Back at home, Connor told his mom that he didn’t want to go back to school. He told her that his classmates keep making fun of him, that he felt lonely, and that he really just missed his mommy. There was no one on his side and he felt like a big baby. Maybe he wasn’t grown up enough to go to school yet. This time, his mom didn’t know what to say. All she could do was give him hugs so he wouldn’t feel so lonely. Lots and lots of hugs.
That night, Connor went to bed still feeling sad and alone. He had trouble falling asleep even though he had his bippie wrapped around him. Finally, Connor started to drift off, and he started to dream. He dreamt that he was Superman, flying over his school, saving all of the little kids from falling and scraping their knees just like he had. He swooped down to the playground, picked them up before they hit the ground, and saved the day.
The next morning, Connor woke up with a great idea. He knew exactly how he would get the other kids at school to stop making fun of him and his bippie.
This time, when Connor walked into the classroom, everyone stopped what they were doing and looked at him. They all had their mouths wide open and the room was silent. Then someone asked, “Where’d you get that?”
“Can I have one?”
“Can you really fly?” someone else said.
“Is it made out of …. Of your bippie?”
Connor couldn’t help but smile. Just like his mommy made his old hippie into a quilt, he'd turned his hippie into a superhero cape. He put his arms on his hips, puffed out his chest, and stood tall, just like Superman. He knew there and then that we would never be made fun of for his bippie again. Not only was he a super genius for coming up with the idea, he had become his very own superhero.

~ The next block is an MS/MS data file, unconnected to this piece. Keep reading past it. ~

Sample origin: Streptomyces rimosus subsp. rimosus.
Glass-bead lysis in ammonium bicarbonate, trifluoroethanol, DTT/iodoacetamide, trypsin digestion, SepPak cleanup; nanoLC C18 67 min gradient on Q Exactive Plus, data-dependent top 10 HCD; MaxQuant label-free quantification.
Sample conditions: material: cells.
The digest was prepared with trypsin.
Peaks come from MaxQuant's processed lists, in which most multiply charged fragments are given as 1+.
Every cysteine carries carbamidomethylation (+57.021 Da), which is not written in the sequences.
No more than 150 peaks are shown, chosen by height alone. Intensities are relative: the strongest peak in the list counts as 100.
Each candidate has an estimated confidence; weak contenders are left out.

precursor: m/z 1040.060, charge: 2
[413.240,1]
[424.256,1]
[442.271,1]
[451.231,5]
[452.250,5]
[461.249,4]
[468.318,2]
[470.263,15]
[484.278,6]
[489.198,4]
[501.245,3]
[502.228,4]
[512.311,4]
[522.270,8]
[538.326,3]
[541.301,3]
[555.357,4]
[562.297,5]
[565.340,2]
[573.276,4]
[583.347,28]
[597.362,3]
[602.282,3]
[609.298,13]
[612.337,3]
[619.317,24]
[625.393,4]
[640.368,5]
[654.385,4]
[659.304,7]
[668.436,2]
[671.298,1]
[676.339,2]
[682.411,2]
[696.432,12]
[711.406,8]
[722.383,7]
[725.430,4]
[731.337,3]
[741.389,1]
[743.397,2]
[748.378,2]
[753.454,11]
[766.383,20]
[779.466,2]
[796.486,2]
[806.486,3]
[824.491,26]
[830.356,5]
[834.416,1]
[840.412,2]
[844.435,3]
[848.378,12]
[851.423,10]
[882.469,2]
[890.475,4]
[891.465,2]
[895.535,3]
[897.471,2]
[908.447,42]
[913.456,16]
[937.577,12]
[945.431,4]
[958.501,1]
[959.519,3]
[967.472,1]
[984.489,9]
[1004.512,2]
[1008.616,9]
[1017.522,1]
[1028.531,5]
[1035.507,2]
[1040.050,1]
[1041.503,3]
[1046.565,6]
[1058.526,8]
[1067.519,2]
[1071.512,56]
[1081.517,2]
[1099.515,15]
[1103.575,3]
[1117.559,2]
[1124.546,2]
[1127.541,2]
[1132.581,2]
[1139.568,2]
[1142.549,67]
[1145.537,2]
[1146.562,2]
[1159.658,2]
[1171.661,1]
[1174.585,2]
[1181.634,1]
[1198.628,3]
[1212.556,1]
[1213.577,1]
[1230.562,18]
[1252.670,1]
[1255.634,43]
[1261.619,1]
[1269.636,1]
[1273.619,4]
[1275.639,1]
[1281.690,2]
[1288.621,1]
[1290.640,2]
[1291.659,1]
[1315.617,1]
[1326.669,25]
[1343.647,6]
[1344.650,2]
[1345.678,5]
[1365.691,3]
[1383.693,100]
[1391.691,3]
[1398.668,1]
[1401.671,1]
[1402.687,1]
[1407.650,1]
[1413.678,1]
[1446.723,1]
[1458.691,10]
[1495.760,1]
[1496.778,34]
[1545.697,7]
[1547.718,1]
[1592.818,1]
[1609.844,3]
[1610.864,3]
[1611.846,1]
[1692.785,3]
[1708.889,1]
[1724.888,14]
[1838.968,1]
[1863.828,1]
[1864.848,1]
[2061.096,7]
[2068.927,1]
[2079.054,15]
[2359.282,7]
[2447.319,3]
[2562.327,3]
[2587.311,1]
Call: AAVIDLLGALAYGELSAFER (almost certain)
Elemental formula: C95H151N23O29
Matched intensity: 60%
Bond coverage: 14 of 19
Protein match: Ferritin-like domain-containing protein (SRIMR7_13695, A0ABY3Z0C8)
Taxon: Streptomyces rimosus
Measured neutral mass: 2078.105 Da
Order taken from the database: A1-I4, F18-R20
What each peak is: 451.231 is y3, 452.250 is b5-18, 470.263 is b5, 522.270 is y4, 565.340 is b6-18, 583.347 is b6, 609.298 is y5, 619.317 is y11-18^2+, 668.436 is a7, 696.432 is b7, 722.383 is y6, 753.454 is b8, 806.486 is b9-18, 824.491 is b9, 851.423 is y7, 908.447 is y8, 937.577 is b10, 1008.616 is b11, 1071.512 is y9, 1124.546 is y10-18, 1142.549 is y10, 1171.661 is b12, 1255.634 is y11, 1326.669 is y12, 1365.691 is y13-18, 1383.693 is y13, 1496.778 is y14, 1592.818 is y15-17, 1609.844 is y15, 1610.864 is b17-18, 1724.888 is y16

Girls Can Play in Forts too
Maisie loves her older brother, Milo. Growing up, Maisie and Milo did everything together. They played hide and seek together. They played princesses and dragons together. They cannon-balled into the pool together. They washed their dog together. They even shared a room together. But ever since Milo started first grade, he stopped playing with his little sister and moved into his own room.
Milo’s friends, Henry and Walker, would come over after school and they’d play all sorts of games, but there were no girls allowed. They’d play pirates together. They’d play kickball together. They’d play capture the flag together. And they’d build forts together. They’d build some of the greatest forts Maisie had ever seen, and boy, did she want to play with them.
Maisie would try over and over to play with Milo and his friends but they wouldn’t let her. She was too young, too little and she was a girl. “No girls allowed,” they’d say. Maisie would cry and keep trying but over and over to join them, but they’d push her away. All Maisie wanted was to play with them. Even though moving into their own rooms allowed Maisie to put up all of her princess decorations and keep her stuffed animals where she wanted them, she always felt so alone in her room without her brother around. When she had a bad dream in the middle of the night, she had to go all the way to her mom’s room because her brother wasn’t there anymore to tell her it was just a dream. When she got bored with her toys, Milo’s weren’t there for her to play with. When it rained at night, there was no one to play hide and seek with flashlights with in the dark. Overall, Milo’s moving and growing up was really inconvenient for Maisie, and she didn’t like it one bit. No matter how angry Milo would make her by not letting her play with him and his friends, she still missed him every day.
One day, Maisie saw the boys building a fort in between the two oak trees in her backyard. She ran outside as fast as she could. “Can I come inside?” Maisie yelled from outside the fort. Milo stuck his head out from behind the curtain made out of his Spiderman bed sheet, “No. Go away Maisie.”
“But why not? I brought snacks!” She held out a baggie of pretzels and some juice boxes.
“Girls don’t play in forts,” yelled back one of Milo’s friends.
Discouraged, Maisie went inside to tell her mom. “Sweetie, maybe Milo wants to spend time with just his friends. Why don’t you go play in your room?”